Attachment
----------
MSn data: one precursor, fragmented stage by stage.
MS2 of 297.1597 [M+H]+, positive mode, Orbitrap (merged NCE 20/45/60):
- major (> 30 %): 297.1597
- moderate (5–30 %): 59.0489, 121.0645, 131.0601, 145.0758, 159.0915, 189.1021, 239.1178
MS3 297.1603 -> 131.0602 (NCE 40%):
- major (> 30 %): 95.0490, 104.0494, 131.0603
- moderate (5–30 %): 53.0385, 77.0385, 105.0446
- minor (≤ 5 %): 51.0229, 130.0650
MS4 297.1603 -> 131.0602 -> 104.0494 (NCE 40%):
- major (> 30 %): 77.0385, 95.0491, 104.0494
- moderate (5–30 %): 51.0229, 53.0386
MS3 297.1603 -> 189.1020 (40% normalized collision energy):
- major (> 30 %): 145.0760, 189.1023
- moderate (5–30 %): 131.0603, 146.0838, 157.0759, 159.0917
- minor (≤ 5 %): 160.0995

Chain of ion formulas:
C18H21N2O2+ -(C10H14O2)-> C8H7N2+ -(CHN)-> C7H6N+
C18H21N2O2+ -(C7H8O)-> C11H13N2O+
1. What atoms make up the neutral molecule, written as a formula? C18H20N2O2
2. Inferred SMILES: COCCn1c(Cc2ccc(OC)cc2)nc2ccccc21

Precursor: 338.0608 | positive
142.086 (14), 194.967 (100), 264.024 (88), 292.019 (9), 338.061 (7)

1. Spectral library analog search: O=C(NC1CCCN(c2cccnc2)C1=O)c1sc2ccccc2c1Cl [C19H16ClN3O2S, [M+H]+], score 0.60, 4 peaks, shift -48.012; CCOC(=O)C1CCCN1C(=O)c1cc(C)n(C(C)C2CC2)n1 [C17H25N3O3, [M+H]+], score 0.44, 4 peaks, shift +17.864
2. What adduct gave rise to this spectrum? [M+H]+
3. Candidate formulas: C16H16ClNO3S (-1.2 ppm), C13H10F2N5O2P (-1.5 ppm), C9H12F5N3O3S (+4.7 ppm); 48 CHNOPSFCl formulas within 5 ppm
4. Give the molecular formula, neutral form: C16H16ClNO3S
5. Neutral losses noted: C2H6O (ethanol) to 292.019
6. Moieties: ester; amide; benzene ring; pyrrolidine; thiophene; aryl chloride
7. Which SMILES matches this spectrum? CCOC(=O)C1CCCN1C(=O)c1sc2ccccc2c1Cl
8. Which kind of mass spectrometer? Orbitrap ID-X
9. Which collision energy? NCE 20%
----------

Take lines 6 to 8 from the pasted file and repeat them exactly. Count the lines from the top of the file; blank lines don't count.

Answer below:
- major (> 30 %): 95.0490, 104.0494, 131.0603
- moderate (5–30 %): 53.0385, 77.0385, 105.0446
- minor (≤ 5 %): 51.0229, 130.0650